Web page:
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Russian real estate investment company 01 Properties formed in 2012, is one of the largest office owners and managers in Moscow. The company recently revealed that it is putting in place a RUB6bn (€140m) company bond which would float on the Moscow stock exchange. In March 01 properties completed its purchase of the 76,0000m² White Square office complex, home to PwC, Deloitte, McKinsey & Co and Microsoft, for a rumoured $1bn (€770M) in what was thought to be the largest single-asset office real estate investement transaction ever completed in the Russian market.

While in Moscow EuroProperty’s Davis Sands asked 01 Properties’ chairman Dmitry Mints about market conditions in the city and prospects for 01 Properties.

 

What do your company assets amount to and where is your business focused?

DMITY MINTS: Since 01 Properties was formed in 2010 we own and manage a portfolio of ten class A and B+/B office buildings in prime business areas of Moscow, covering a rentable area of some 426,000m². We also have one development project, Sheremetyevskaya, and we expect to start construction on this by the end of the year. In sum, the asstes are valued at $3.7bn.

 

How have office rents in Moscow performed over the past few years since the financial crisis?

DMITRY MINTS: Mostly rents have recovered from crisis levels but are still lower than their peak levels in 2007-2008. Rents are now stable and growing slightly and we expect them to grow more or less at the rate of inflation. Retail property might perform better because the concept of shopping for Russians is growing at more than the rate of GDP growth.

 

How has the investment market been over that period?

DMITRY MINTS: It has been liquid for three years now with about $8bn of real estate volume being transacted in 2012, 2011, and 2012. There were two large deals done in St. Petersburg but most were done in Moscow and there was limited activity apart from these two cities.

 

How foreign investors been buying property in Russia?

DMITY MINTS: The Moscow market is driven by Russian investors. But there are also some western European companies that have traditionally been active here, including Hines, Morgan Stanley Real Estate Funds, Heitman, Fleming Family & Partners and Sponda Oy. This year we saw CALPERS from the US make a direct investment in commercial real estate in Moscow.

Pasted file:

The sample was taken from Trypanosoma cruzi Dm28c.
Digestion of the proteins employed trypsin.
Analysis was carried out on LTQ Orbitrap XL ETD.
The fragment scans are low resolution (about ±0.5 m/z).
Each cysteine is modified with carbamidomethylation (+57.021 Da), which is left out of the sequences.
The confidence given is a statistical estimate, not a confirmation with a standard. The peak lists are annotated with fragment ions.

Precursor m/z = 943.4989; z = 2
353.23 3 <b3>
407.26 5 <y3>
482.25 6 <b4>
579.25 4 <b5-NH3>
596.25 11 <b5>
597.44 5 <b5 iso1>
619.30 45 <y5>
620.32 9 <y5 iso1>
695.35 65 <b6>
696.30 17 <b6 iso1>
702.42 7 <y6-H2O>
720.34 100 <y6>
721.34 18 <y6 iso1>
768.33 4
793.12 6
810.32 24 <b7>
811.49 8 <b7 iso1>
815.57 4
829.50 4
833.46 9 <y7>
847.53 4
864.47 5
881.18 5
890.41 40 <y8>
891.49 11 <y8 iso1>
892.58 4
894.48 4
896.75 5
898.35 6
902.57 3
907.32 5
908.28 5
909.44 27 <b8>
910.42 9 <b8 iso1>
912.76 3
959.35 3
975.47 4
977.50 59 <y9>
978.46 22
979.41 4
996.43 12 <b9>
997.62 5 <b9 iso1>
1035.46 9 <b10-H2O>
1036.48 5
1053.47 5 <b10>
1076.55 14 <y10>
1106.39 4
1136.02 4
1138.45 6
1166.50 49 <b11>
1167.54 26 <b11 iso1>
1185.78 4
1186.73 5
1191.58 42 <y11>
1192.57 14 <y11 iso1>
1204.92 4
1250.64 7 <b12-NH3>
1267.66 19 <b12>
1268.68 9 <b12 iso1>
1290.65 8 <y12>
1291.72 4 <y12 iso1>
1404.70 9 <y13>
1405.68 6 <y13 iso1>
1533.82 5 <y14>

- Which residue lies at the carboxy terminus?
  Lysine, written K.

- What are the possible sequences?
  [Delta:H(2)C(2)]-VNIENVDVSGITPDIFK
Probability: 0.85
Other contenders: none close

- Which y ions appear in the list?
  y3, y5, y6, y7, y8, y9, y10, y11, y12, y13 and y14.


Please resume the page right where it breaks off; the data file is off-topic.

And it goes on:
How do you see the market developing as far as foreign investors are concerned?

DMITRY MINTS: We hope there has been a fundamental shift. CalPERS, the largest US pension fund, is said to be buying a 25% stake in Moscow’s Metropolis shopping mall for a reported $1.2bn some months ago in the biggest commercial real estate deal in Russia to date. I hope that more people focusing on core property will come into our market now. This would boost liquidity and valuations.

 

How do you see the Russian economy in the future?

DMITRY MINTS: We are very positive about the future. It’s obvious that the economy needs diversification away from the oil and mineral sectors but a recent survey found that the rate of technology venture capital start-ups in Moscow is the highest in Europe. The Russian people are highly educated, there is almost zero sovereign debt and a total debt in the economy compared with GDP is very low, ensuring that the government has ample money to invest in the future. In Moscow you can drive around and see the massive investments in infrastructure, with new roads, bridges and metro stations under construction.

 

To read the rest of this segment, please check out the July issue of EuroProperty Trends in association with Estates Gazette.

 

See past edition of EuroProperty Trends here

 

Image credit : Photobank gallery

 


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Johannah Cantwell

Social Media Manager for all MIPIM and MAPIC real estate events worldwide.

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